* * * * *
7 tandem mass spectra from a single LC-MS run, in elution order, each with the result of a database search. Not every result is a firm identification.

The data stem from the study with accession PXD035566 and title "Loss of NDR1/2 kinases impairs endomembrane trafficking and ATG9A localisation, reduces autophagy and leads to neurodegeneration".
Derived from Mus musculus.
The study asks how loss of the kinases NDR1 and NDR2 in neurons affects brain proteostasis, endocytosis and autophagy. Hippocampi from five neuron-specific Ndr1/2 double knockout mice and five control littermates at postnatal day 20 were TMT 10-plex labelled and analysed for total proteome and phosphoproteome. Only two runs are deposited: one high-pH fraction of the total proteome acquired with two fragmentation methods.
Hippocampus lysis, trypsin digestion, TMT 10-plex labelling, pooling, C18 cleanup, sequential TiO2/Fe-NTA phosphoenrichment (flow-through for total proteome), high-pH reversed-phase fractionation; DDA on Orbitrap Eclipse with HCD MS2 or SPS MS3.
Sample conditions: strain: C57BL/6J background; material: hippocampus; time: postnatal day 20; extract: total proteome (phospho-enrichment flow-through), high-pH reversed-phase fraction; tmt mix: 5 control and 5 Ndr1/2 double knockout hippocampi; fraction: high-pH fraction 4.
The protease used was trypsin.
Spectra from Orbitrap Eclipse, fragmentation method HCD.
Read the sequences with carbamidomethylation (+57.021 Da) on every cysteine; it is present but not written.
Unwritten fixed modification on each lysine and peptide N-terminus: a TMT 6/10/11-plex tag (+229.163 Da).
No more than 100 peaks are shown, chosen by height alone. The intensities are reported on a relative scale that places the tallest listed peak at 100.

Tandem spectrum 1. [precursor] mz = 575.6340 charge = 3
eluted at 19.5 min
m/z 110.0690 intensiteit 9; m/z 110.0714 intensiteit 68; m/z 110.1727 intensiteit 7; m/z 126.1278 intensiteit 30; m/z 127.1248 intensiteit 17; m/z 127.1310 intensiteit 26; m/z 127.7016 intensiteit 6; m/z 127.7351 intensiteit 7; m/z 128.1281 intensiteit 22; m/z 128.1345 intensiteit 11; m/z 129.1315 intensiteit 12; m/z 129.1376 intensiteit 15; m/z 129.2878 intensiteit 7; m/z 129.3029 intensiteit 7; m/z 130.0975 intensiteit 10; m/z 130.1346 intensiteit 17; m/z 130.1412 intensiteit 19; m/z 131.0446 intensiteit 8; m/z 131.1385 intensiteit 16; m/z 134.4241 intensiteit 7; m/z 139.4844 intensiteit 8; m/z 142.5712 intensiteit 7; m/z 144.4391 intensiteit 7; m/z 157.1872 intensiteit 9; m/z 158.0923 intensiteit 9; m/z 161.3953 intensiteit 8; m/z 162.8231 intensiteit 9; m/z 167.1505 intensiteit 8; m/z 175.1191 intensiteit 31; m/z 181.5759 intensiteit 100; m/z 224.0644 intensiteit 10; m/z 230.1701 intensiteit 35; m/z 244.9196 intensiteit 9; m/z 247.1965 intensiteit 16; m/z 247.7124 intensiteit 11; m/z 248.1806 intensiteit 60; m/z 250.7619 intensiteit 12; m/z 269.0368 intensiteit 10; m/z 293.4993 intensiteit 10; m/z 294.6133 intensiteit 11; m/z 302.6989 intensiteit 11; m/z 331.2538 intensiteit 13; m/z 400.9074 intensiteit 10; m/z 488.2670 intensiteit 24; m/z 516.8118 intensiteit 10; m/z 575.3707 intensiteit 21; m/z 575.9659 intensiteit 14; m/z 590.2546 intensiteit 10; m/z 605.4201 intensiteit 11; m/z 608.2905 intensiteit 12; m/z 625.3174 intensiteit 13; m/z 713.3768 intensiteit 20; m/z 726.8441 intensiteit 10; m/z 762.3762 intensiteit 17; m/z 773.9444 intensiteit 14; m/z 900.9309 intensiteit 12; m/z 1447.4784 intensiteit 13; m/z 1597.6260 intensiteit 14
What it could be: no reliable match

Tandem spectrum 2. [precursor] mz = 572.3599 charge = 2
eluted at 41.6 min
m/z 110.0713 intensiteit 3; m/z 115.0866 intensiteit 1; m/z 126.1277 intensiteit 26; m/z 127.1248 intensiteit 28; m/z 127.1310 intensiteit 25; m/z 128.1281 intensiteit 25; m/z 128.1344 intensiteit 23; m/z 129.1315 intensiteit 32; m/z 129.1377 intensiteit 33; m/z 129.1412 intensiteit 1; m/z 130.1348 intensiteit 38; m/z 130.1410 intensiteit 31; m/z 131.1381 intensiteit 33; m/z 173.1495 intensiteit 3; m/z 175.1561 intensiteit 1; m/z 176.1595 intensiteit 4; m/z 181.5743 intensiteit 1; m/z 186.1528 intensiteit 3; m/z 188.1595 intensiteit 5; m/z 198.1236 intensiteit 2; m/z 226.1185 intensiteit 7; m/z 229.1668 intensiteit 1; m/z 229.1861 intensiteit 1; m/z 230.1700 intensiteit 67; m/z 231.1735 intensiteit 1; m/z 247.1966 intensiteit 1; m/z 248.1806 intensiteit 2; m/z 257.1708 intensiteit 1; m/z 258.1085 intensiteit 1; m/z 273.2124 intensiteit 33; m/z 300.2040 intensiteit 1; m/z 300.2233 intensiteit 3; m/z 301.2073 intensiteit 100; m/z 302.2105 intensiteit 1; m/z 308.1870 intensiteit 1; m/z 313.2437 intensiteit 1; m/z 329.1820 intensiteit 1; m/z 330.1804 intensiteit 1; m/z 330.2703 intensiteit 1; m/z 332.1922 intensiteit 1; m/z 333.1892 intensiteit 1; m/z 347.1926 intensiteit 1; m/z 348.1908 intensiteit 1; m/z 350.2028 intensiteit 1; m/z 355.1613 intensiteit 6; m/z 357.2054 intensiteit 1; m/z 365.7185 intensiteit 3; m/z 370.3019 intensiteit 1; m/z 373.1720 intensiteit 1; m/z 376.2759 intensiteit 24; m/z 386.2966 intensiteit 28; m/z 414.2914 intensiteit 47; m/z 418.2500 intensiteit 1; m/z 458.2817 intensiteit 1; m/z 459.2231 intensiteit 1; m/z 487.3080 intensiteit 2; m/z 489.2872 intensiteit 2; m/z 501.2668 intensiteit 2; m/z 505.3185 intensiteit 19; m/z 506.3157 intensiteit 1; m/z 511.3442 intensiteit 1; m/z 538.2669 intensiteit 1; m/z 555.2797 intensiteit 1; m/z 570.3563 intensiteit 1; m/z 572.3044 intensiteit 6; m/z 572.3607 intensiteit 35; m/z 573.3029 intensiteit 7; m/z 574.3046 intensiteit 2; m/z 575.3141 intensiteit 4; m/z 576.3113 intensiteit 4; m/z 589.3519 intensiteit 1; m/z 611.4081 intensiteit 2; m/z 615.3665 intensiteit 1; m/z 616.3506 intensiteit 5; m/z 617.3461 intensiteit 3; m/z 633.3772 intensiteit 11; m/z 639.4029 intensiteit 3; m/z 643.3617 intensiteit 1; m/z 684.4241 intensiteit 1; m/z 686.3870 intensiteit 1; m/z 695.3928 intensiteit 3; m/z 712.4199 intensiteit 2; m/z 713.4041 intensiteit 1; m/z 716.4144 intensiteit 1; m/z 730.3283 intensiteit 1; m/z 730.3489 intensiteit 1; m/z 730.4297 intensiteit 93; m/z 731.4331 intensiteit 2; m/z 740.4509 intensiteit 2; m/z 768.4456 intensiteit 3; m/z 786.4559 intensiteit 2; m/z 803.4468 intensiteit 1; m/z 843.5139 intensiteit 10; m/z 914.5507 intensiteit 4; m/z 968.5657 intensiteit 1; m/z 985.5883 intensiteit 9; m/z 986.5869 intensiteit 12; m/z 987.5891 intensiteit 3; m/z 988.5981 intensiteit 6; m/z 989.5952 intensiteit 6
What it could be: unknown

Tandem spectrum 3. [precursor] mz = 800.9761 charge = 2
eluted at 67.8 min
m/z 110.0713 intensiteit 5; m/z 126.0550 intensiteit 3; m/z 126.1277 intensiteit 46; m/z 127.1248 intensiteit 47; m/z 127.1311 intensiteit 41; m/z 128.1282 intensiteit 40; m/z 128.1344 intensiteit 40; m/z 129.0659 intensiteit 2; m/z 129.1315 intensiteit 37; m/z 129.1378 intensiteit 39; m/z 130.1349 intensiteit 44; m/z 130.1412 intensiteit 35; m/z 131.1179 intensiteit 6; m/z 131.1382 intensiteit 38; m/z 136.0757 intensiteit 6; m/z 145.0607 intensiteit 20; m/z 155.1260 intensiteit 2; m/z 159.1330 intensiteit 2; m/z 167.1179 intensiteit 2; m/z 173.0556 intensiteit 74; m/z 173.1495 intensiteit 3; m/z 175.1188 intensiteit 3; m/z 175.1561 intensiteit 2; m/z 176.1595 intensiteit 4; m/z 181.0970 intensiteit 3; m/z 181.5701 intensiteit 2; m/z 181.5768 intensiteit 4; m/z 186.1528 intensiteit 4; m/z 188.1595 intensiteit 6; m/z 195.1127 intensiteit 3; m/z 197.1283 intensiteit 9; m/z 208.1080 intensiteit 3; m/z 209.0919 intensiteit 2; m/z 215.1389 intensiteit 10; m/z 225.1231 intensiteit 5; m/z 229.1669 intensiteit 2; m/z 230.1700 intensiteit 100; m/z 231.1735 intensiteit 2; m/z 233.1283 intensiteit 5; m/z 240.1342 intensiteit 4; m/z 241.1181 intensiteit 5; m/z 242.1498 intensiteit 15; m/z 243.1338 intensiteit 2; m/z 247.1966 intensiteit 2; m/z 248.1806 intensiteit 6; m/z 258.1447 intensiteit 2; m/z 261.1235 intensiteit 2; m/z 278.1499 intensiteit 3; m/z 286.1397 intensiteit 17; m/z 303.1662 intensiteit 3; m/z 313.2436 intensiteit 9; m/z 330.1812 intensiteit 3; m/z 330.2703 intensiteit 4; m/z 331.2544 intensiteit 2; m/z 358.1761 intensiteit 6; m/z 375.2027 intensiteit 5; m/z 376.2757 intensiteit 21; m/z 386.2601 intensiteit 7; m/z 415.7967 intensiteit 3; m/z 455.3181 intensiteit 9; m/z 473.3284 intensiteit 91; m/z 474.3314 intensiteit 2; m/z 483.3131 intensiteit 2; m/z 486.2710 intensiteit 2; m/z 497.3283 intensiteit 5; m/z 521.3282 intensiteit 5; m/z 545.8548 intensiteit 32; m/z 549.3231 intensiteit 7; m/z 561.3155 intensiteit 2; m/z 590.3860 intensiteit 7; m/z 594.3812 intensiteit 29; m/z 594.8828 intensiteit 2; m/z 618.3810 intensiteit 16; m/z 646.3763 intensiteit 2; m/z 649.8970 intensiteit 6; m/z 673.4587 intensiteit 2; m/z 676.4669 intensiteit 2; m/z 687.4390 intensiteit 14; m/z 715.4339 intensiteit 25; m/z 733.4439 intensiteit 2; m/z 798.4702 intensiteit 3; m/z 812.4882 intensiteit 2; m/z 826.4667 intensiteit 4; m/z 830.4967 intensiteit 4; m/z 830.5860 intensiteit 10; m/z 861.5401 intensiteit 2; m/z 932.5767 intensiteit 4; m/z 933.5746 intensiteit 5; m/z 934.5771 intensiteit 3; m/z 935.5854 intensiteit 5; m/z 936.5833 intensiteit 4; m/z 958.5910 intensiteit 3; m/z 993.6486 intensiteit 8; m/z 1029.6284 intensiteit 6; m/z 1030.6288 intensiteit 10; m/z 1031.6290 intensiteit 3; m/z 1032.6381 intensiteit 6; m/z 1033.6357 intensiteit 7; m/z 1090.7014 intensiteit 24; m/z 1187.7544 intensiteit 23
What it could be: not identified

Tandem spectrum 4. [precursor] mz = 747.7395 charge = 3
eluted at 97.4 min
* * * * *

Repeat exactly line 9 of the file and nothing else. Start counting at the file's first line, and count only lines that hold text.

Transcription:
Read the sequences with carbamidomethylation (+57.021 Da) on every cysteine; it is present but not written.